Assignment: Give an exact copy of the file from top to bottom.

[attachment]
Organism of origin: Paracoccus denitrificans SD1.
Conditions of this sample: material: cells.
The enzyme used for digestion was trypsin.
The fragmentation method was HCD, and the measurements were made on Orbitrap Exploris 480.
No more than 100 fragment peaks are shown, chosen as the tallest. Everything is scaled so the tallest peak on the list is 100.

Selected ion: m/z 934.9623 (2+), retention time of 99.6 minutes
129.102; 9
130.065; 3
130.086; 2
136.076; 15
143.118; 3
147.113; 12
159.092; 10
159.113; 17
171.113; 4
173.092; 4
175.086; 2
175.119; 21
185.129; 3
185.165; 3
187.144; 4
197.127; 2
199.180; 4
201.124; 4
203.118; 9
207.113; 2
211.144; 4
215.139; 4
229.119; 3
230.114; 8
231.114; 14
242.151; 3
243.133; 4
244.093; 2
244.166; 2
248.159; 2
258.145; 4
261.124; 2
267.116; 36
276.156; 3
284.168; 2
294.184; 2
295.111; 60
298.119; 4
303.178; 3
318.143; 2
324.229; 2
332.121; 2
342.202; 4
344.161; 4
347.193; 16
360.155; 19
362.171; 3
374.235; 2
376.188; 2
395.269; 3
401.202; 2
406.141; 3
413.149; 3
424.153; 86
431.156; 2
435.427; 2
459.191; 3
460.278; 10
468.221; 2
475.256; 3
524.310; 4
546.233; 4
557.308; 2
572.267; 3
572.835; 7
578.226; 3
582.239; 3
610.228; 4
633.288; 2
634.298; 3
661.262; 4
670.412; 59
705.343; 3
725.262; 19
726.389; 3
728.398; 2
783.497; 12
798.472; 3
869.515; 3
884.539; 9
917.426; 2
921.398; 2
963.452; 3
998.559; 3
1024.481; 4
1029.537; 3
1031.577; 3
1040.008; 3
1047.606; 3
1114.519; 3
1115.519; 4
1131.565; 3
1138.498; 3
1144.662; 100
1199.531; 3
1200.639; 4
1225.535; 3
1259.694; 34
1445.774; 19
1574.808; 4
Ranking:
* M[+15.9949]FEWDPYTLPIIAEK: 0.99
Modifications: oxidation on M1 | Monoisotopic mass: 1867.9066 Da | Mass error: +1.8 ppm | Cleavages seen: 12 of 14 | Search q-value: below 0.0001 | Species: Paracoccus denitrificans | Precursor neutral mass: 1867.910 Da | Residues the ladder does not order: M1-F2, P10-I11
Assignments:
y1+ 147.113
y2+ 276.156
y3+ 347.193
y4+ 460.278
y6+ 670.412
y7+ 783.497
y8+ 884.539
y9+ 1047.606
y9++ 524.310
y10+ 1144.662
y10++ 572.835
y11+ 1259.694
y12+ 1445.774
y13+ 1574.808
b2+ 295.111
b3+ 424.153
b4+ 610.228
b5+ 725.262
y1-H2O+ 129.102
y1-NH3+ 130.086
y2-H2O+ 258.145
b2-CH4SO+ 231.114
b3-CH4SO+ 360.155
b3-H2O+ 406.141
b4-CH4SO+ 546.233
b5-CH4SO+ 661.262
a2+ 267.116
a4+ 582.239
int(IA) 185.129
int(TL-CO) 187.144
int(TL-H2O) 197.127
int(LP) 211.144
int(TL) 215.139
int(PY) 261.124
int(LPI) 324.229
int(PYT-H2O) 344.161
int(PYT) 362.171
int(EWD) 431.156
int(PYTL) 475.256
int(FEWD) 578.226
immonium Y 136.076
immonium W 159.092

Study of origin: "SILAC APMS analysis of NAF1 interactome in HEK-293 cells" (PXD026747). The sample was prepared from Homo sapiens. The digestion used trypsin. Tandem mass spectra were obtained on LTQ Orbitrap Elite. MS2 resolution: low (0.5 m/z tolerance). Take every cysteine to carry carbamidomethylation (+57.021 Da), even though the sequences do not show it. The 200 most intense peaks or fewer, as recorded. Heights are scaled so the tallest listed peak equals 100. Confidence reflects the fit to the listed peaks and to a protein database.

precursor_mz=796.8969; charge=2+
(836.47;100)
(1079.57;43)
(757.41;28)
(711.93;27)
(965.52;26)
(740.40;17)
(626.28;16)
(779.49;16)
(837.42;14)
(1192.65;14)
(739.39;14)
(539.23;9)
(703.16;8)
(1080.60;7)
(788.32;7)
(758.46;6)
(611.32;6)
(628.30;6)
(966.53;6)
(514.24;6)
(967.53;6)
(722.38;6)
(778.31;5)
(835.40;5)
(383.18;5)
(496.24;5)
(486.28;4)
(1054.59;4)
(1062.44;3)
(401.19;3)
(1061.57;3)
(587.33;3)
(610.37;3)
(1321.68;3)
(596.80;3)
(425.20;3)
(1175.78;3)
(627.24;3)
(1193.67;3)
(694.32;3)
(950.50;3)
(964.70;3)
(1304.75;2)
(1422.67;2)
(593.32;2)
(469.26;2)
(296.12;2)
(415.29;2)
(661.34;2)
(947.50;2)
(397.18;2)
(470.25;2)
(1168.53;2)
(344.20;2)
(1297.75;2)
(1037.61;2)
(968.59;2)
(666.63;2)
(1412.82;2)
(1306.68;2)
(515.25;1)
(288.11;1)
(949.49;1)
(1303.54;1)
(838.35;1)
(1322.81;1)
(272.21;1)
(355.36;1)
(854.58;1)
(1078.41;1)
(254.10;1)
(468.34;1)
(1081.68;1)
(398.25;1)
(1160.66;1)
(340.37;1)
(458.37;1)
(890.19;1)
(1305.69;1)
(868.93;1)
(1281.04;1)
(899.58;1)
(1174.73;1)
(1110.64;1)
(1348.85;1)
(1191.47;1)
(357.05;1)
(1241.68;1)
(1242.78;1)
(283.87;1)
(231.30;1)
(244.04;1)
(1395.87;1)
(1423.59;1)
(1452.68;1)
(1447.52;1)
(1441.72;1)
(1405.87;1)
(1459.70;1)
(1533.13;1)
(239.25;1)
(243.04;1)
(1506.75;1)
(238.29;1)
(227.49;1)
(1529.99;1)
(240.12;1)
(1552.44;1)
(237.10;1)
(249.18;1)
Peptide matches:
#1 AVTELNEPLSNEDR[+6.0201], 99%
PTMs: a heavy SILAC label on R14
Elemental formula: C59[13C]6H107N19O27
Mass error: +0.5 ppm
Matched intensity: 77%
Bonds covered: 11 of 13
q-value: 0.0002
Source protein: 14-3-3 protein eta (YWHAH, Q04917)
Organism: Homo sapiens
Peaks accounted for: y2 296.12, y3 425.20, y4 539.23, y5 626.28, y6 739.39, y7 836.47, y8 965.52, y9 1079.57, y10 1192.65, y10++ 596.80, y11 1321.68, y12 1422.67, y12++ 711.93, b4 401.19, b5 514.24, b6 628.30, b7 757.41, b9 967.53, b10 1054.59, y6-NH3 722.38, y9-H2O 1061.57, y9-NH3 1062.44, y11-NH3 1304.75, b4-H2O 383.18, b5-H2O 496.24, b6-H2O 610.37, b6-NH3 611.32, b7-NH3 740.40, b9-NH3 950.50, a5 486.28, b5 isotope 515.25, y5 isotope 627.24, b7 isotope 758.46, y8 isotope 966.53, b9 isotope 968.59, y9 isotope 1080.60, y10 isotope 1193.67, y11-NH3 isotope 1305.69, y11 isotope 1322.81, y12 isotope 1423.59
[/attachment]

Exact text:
Organism of origin: Paracoccus denitrificans SD1.
Conditions of this sample: material: cells.
The enzyme used for digestion was trypsin.
The fragmentation method was HCD, and the measurements were made on Orbitrap Exploris 480.
No more than 100 fragment peaks are shown, chosen as the tallest. Everything is scaled so the tallest peak on the list is 100.

Selected ion: m/z 934.9623 (2+), retention time of 99.6 minutes
129.102; 9
130.065; 3
130.086; 2
136.076; 15
143.118; 3
147.113; 12
159.092; 10
159.113; 17
171.113; 4
173.092; 4
175.086; 2
175.119; 21
185.129; 3
185.165; 3
187.144; 4
197.127; 2
199.180; 4
201.124; 4
203.118; 9
207.113; 2
211.144; 4
215.139; 4
229.119; 3
230.114; 8
231.114; 14
242.151; 3
243.133; 4
244.093; 2
244.166; 2
248.159; 2
258.145; 4
261.124; 2
267.116; 36
276.156; 3
284.168; 2
294.184; 2
295.111; 60
298.119; 4
303.178; 3
318.143; 2
324.229; 2
332.121; 2
342.202; 4
344.161; 4
347.193; 16
360.155; 19
362.171; 3
374.235; 2
376.188; 2
395.269; 3
401.202; 2
406.141; 3
413.149; 3
424.153; 86
431.156; 2
435.427; 2
459.191; 3
460.278; 10
468.221; 2
475.256; 3
524.310; 4
546.233; 4
557.308; 2
572.267; 3
572.835; 7
578.226; 3
582.239; 3
610.228; 4
633.288; 2
634.298; 3
661.262; 4
670.412; 59
705.343; 3
725.262; 19
726.389; 3
728.398; 2
783.497; 12
798.472; 3
869.515; 3
884.539; 9
917.426; 2
921.398; 2
963.452; 3
998.559; 3
1024.481; 4
1029.537; 3
1031.577; 3
1040.008; 3
1047.606; 3
1114.519; 3
1115.519; 4
1131.565; 3
1138.498; 3
1144.662; 100
1199.531; 3
1200.639; 4
1225.535; 3
1259.694; 34
1445.774; 19
1574.808; 4
Ranking:
* M[+15.9949]FEWDPYTLPIIAEK: 0.99
Modifications: oxidation on M1 | Monoisotopic mass: 1867.9066 Da | Mass error: +1.8 ppm | Cleavages seen: 12 of 14 | Search q-value: below 0.0001 | Species: Paracoccus denitrificans | Precursor neutral mass: 1867.910 Da | Residues the ladder does not order: M1-F2, P10-I11
Assignments:
y1+ 147.113
y2+ 276.156
y3+ 347.193
y4+ 460.278
y6+ 670.412
y7+ 783.497
y8+ 884.539
y9+ 1047.606
y9++ 524.310
y10+ 1144.662
y10++ 572.835
y11+ 1259.694
y12+ 1445.774
y13+ 1574.808
b2+ 295.111
b3+ 424.153
b4+ 610.228
b5+ 725.262
y1-H2O+ 129.102
y1-NH3+ 130.086
y2-H2O+ 258.145
b2-CH4SO+ 231.114
b3-CH4SO+ 360.155
b3-H2O+ 406.141
b4-CH4SO+ 546.233
b5-CH4SO+ 661.262
a2+ 267.116
a4+ 582.239
int(IA) 185.129
int(TL-CO) 187.144
int(TL-H2O) 197.127
int(LP) 211.144
int(TL) 215.139
int(PY) 261.124
int(LPI) 324.229
int(PYT-H2O) 344.161
int(PYT) 362.171
int(EWD) 431.156
int(PYTL) 475.256
int(FEWD) 578.226
immonium Y 136.076
immonium W 159.092

Study of origin: "SILAC APMS analysis of NAF1 interactome in HEK-293 cells" (PXD026747). The sample was prepared from Homo sapiens. The digestion used trypsin. Tandem mass spectra were obtained on LTQ Orbitrap Elite. MS2 resolution: low (0.5 m/z tolerance). Take every cysteine to carry carbamidomethylation (+57.021 Da), even though the sequences do not show it. The 200 most intense peaks or fewer, as recorded. Heights are scaled so the tallest listed peak equals 100. Confidence reflects the fit to the listed peaks and to a protein database.

precursor_mz=796.8969; charge=2+
(836.47;100)
(1079.57;43)
(757.41;28)
(711.93;27)
(965.52;26)
(740.40;17)
(626.28;16)
(779.49;16)
(837.42;14)
(1192.65;14)
(739.39;14)
(539.23;9)
(703.16;8)
(1080.60;7)
(788.32;7)
(758.46;6)
(611.32;6)
(628.30;6)
(966.53;6)
(514.24;6)
(967.53;6)
(722.38;6)
(778.31;5)
(835.40;5)
(383.18;5)
(496.24;5)
(486.28;4)
(1054.59;4)
(1062.44;3)
(401.19;3)
(1061.57;3)
(587.33;3)
(610.37;3)
(1321.68;3)
(596.80;3)
(425.20;3)
(1175.78;3)
(627.24;3)
(1193.67;3)
(694.32;3)
(950.50;3)
(964.70;3)
(1304.75;2)
(1422.67;2)
(593.32;2)
(469.26;2)
(296.12;2)
(415.29;2)
(661.34;2)
(947.50;2)
(397.18;2)
(470.25;2)
(1168.53;2)
(344.20;2)
(1297.75;2)
(1037.61;2)
(968.59;2)
(666.63;2)
(1412.82;2)
(1306.68;2)
(515.25;1)
(288.11;1)
(949.49;1)
(1303.54;1)
(838.35;1)
(1322.81;1)
(272.21;1)
(355.36;1)
(854.58;1)
(1078.41;1)
(254.10;1)
(468.34;1)
(1081.68;1)
(398.25;1)
(1160.66;1)
(340.37;1)
(458.37;1)
(890.19;1)
(1305.69;1)
(868.93;1)
(1281.04;1)
(899.58;1)
(1174.73;1)
(1110.64;1)
(1348.85;1)
(1191.47;1)
(357.05;1)
(1241.68;1)
(1242.78;1)
(283.87;1)
(231.30;1)
(244.04;1)
(1395.87;1)
(1423.59;1)
(1452.68;1)
(1447.52;1)
(1441.72;1)
(1405.87;1)
(1459.70;1)
(1533.13;1)
(239.25;1)
(243.04;1)
(1506.75;1)
(238.29;1)
(227.49;1)
(1529.99;1)
(240.12;1)
(1552.44;1)
(237.10;1)
(249.18;1)
Peptide matches:
#1 AVTELNEPLSNEDR[+6.0201], 99%
PTMs: a heavy SILAC label on R14
Elemental formula: C59[13C]6H107N19O27
Mass error: +0.5 ppm
Matched intensity: 77%
Bonds covered: 11 of 13
q-value: 0.0002
Source protein: 14-3-3 protein eta (YWHAH, Q04917)
Organism: Homo sapiens
Peaks accounted for: y2 296.12, y3 425.20, y4 539.23, y5 626.28, y6 739.39, y7 836.47, y8 965.52, y9 1079.57, y10 1192.65, y10++ 596.80, y11 1321.68, y12 1422.67, y12++ 711.93, b4 401.19, b5 514.24, b6 628.30, b7 757.41, b9 967.53, b10 1054.59, y6-NH3 722.38, y9-H2O 1061.57, y9-NH3 1062.44, y11-NH3 1304.75, b4-H2O 383.18, b5-H2O 496.24, b6-H2O 610.37, b6-NH3 611.32, b7-NH3 740.40, b9-NH3 950.50, a5 486.28, b5 isotope 515.25, y5 isotope 627.24, b7 isotope 758.46, y8 isotope 966.53, b9 isotope 968.59, y9 isotope 1080.60, y10 isotope 1193.67, y11-NH3 isotope 1305.69, y11 isotope 1322.81, y12 isotope 1423.59